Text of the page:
A Parent’s Guide to The Austere Academy (Book)

WARNING: Reading this article may give away things in the story ranging from unimportant to plot turners.

The Austere Academy by Lemony Snicket (Daniel Handler)

Type: Adventure, Contemporary

Basic Plot: The Baudelaires are now living at a horrible boarding school as Count Olaf tries to gain thief fortune.


Plot: 4/5 Well Done: After books of the same ending, this book finally has a bit of twist at the end. Two events in this book cause a major change in the series. One is the Baudelaires making friends with the Quagmire orphans. Another is the mention of V.F.D., which the meaning is not yet reveled in the series.

Writing Style and Setup: 4/5 Well Done: The writing style was as dark and humorous as the other books. There were creative explanations and descriptions again. There was also good pacing and revelations were made at the right time.

Graphics: 4/5 Well Done: The graphics were done in the same style as the ones in the previous book, pencil sketches. The clues throughout the illustrations were not as clear as the other books had been, in my opinion.

Moral: 1/5 No Clear Moral: The moral was not that clear in this book, not even for the children sticking together. I suppose one moral you could get from this book is to be cautious and heed warnings, as refusing to do so gets the Quagmire triplets in major trouble.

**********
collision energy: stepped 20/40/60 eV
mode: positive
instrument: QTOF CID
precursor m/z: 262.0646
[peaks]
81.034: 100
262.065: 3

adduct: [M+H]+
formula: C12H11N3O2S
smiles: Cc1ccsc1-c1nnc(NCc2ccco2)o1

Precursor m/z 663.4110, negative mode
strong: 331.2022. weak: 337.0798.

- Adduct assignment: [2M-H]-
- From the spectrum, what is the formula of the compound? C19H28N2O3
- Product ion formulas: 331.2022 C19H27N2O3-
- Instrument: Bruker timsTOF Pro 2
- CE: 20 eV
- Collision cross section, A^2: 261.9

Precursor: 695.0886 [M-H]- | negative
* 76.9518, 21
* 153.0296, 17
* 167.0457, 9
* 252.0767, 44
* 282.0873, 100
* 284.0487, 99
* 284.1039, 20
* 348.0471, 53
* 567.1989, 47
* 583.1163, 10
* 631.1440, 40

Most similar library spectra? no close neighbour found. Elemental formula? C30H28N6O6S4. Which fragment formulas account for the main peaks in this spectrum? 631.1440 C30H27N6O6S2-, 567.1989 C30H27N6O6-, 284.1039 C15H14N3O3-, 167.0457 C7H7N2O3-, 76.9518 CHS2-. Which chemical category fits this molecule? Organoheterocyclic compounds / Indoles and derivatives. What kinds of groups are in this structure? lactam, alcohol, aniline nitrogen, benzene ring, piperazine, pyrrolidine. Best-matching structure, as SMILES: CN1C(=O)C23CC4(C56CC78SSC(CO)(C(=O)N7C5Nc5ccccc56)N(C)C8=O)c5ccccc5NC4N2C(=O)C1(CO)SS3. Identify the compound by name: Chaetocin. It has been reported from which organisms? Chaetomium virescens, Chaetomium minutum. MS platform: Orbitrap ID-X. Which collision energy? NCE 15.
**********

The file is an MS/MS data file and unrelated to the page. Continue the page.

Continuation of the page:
Overall: 4/5 Well Done: It was done as well as the other books. I recommend it for children ten and older for quality.

Moral Content

Sexual and Inappropriate Content: 0/5 None

Violence: 1/5 A Bit of Light and Suggested Violence: A girl and her friends are described as “violent.” She pushes a boy. It is mentioned that a man woman fell of a building. It says that molehills can give a person stubbed toes. There are crabs that like to pinch people’s toes. A girl writes a poem about how she wishes Count Olaf would get hit by a truck. A man kicks a bag of flour that he thinks is a child and says he had thought the child had a hole in it and had hoped the child had died. A woman bites a boy’s hand. A man kicks a boy in the stomach.

Swearing and Using the Lord’s Name in Vain: ½/5 Possible Swearing: The phrase “come hell or high water” is used.

Emotional, Intense, and Disturbing Content: 1½/5 Injuries and Some Potentially Disturbing Content: It mentions in the dedication that a woman has died. It is mentioned that people died in previous books. The school buildings look like gravestones. The school model is Memento Mori, “Remember you will die.” It mentions that people will all die and that a man may soon die from a bus accident. In explaining the difference between a mountain and a molehill, subbed toes, war, people dieing, and children eating lions are all used. A man thinks he has kicked a hole in a child for a second and hopes he had killed her. An exercise program is called S.O.R.E., and it mentions the children being sore in various places for various reasons. It mentions that paint “can sometimes be poisonous or cause birth defects.” It mentions that a baby stapled its own fingers.

Religious Issues: ½/5 Slightly Suggestive: It is mentioned that people wear turbans for their religion, and a man wears a turban as a disguise claiming it is for his religion. He complains that he endures religious persecution.

Magic: 0/5 None

Others: None

Overall: 1/5 All Ages Appropriate: I would recommend this book morally to ages eight to ten and older.

Here is a link to the sixth review:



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